The Southern Alps lie along a geological plate boundary, part of the Pacific Ring of Fire, with the Pacific Plate to the southeast pushing westward and colliding with the northward-moving Indo-Australian Plate to the northwest. Over the last 45 million years, the collision has pushed up a 20 km thickness of rocks on the Pacific Plate to form the Alps, although much of this has been eroded away. Uplift has been most rapid during the last 5 million years, and the mountains continue to be raised today by tectonic pressure, causing earthquakes on the Alpine Fault and other nearby faults. Despite the substantial uplift, most of the relative motion along the Alpine Fault is transverse, not vertical. However, significant dip-slip occurs on the plate boundary to the north and east of the North Island, in the Hikurangi Trench and Kermadec Trench. The transfer of motion from strike-slip on the Alpine Fault to dip-slip motion at these subduction zones to the north creates the Marlborough Fault System, which has resulted in significant uplift in the region.
In 2017 a large international team of scientists reported they had discovered beneath Whataroa, a small township on the Alpine Fault, "extreme" hydrothermal activity which "could be commercially very significant".
The mountains are rich in flora with about 25% of the country's plant species being found above the treeline in alpine plant habitats and grassland with mountain beech forest at lower elevations (of the eastern side but not in Westland). The cold windswept slopes above the treeline are covered with areas of fellfield. To the east, the Alps descend to the Canterbury-Otago tussock grasslands. Plants adapted to the alpine conditions include woody shrubs like Hebe, Dracophyllum, and Coprosma, the conifer snow totara (Podocarpus nivalis) and Carex sedge grasses.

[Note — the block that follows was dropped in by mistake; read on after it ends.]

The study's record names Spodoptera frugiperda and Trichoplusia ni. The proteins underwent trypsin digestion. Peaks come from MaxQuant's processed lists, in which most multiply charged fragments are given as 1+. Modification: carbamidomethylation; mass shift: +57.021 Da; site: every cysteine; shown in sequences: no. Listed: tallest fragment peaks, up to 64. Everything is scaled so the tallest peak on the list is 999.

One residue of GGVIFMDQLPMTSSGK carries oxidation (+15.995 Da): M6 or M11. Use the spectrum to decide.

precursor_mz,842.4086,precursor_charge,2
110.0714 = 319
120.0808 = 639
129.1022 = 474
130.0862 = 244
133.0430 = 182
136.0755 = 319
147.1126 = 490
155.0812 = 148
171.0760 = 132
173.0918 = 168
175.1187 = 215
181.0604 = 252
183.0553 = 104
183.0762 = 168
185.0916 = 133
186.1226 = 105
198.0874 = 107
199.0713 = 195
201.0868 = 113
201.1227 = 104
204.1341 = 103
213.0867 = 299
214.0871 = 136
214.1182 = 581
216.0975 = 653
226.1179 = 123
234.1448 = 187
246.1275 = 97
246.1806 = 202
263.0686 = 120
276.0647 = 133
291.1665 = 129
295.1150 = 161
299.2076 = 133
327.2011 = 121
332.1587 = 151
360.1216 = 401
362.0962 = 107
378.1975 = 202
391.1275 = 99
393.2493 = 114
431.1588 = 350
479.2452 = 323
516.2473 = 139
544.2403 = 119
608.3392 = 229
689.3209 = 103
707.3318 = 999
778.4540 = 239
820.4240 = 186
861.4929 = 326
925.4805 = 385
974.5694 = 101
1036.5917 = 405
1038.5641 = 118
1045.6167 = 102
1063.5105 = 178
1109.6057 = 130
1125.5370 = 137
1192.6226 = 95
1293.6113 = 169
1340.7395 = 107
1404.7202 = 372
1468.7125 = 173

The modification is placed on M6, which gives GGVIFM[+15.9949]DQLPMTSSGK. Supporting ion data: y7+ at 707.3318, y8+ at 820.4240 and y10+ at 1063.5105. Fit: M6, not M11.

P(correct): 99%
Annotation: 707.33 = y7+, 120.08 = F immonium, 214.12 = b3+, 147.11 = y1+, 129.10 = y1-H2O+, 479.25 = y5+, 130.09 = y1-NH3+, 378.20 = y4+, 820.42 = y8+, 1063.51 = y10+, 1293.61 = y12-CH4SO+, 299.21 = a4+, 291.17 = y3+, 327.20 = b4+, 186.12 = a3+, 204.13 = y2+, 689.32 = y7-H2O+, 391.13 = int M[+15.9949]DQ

Wildlife of the mountains includes the endemic rock wren (Xenicus gilviventris). There are also a number of endemic insects adapted to these high altitudes especially flies, moths, beetles, and bees. The beech forests of the lower elevations are important habitat for two birds; the great spotted kiwi (Apteryx haastii) and the South Island kaka (Nestor meridionalis meridionalis). The Kea can be found in the forested foothills as well as higher, colder elevations. It is the world's only alpine parrot, and was once hunted as a pest.
Threats and preservationEdit
The mountains are inaccessible and retain their natural vegetation. A large proportion of the range is well protected as part of various national parks, notably the Westland Tai Poutini National Park, Mount Aspiring National Park, and Aoraki / Mount Cook National Park or protected areas such as Lake Sumner Forest Park. Indigenous plant life is affected by introduced animals such as red deer (Cervus elaphus), chamois (Rupicapra rupicapra), and Himalayan tahr (Hemitragus jemlahicus) all of which have at times been targeted for culling, while the birds and reptiles are vulnerable to introduced predators.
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'Nobody on our team, or any of the scientists who reviewed our plans, predicted that it would be so hot down there. This geothermal activity may sound alarming but it is a wonderful scientific finding that could be commercially very significant for New Zealand.'